Are you ready? If not, providers must block your calls.

Everyone hates robocalls. If you are a voice service provider, a white label provider, or reseller of these services whether via TDM or SIP, then you need to know what the FCC has directed providers to implement. If you support more than 100,000 lines you must implement SHAKEN for SIP connections or Robocall Mitigation for TDM lines. If you support fewer than 100,000 lines, you have the options to select SHAKEN for SIP or Robocall Mitigation for TDM. This is the most common path forward for small providers by Implementing Robocall Mitigation to meet June 30th deadline.

Every service provider who serves end users must certify they have implemented either a Robocall Mitigation Program or SHAKEN in their network. The filing of certifications needs to be submitted after June 30, 2021. Will you be ready?

Service providers must block all calls from any service provider that is not in the FCC database. This must become effective 90 days after the deadline for robocall mitigation program certifications. This affects all the main carriers, VoIP resellers, UCaaS providers, some MSPs, and all OTT providers. There will be penalties for non-compliance. Any provider located outside of the US that wants their calls to be verified when calling clients in USA/Canada, need to work with a North American Partner in order to satisfy these requirements. All the enterprises the providers support will want their calls marked as ‘verified’.

These solutions are new to most providers. In a recent survey, 51% of the providers have not started implementation, only 22% have started, a few (5%) have finished while 22% didn’t know what to do. This means that 73% need to learn more about the technologies, responsibilities, and legal issues for dealing with robocalls. The June 30, 2021 date for compliance is approaching fast.

Dispelling myths about user token authentication

Dispelling myths about user token authentication

  • Blog

With the implementation of STIR-SHAKEN protocols, there are many companies out there that are still trying to sort out the facts and myths about what exactly user token authentication does.

At Prescott-Martini, we want to help each understand what these protocols mean and what they don’t mean for your business. Read this short guide that’s meant to dispel some of these myths.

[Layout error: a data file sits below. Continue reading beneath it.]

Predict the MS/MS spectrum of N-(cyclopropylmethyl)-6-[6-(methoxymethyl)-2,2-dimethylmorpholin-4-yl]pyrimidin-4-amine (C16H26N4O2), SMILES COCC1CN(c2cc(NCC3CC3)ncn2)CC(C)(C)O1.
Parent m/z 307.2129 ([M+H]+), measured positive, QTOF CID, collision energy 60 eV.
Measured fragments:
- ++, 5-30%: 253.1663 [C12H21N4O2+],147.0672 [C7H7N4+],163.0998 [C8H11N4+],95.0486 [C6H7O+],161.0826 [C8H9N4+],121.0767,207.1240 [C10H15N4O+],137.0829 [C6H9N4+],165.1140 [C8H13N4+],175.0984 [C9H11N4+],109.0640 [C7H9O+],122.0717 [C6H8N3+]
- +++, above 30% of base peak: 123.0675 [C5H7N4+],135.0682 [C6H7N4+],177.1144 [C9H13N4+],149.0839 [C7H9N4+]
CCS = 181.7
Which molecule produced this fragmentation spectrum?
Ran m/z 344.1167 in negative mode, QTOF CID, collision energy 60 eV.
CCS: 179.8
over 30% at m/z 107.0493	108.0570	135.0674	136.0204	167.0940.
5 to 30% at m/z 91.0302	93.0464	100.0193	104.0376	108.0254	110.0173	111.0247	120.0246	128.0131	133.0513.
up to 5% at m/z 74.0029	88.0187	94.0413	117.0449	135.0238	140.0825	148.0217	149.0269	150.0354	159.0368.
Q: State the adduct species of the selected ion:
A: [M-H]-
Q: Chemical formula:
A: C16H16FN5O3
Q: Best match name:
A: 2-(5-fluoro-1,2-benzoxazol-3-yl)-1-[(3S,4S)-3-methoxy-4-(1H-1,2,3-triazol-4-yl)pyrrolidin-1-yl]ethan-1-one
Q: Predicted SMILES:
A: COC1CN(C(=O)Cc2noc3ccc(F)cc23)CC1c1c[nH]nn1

Authentication guarantees customers will answer calls.

When you have your phone number authenticated with a user token, your customers will see that you are a legitimate business and not a spammer trying to steal money from your customers. While this is a major win and identification verification will help, it’s not necessarily true that all customers will pick up.

There’s always been something intimate about calling someone on their cell phone. Even now as landlines have primarily gone the way of the world, many people don’t appreciate being called on their cell phone while they’re out running errands or trying to work. Because of this, many people will continue to ignore calls from legitimate businesses and send them directly to voicemail.

Authentication blocks unwanted calls.

Indeed, there are settings on a smartphone that make it easier to block unwanted calls. With settings that essentially range from mild, medium, and hot regarding threat level, the system isn’t perfect. Keep in mind that it’s still possible for scammers to obtain the necessary A-level authentication required to come through as a trusted call. As a result, cell phones can’t always identify the intent of the person calling.

Consider this, if you run a call center that strictly does surveys, you probably don’t want to be lumped in with spammers and salespeople. To avoid this, you’ve obtained the necessary A-level authentication. However, companies that use call centers to make a majority of their sales, will likely have the same user token authentication to ensure that their calls aren’t considered spam. The intent of your calls won’t be identified by your authentication level and will come through to potential customers the same way. If you call five minutes after somebody tries to sell your caller something, you’re not as likely to get through. So, while authentication can help to limit spam calls, it’s not capable of entirely blocking them.

All unauthenticated calls are spam.

Not everyone will be compliant with the new standards that come with user token verification. While telecom companies are required to include it as a part of their service, customers might not show up as an authenticated number. In fact, you could get a phone call from someone who's authenticated but you know very well. It simply depends on where they’re calling from.

In contrast, spam callers can use systems and technology available to telecom security companies to authenticate their numbers and receive a certain level of attestation. Keep in mind that while not all unauthenticated calls are spam, not all authenticated calls aren’t.

Get in touch to learn more

If you’d like to learn more about how we can help your company with user token authentication, get in touch by sending a message through our contact form. Our team at Prescott-Martini has your best interests in mind when implementing telecom security solutions, especially with number authentication. We understand that many businesses rely on the success of customers simply picking up the phone and these processes are designed to help improve that.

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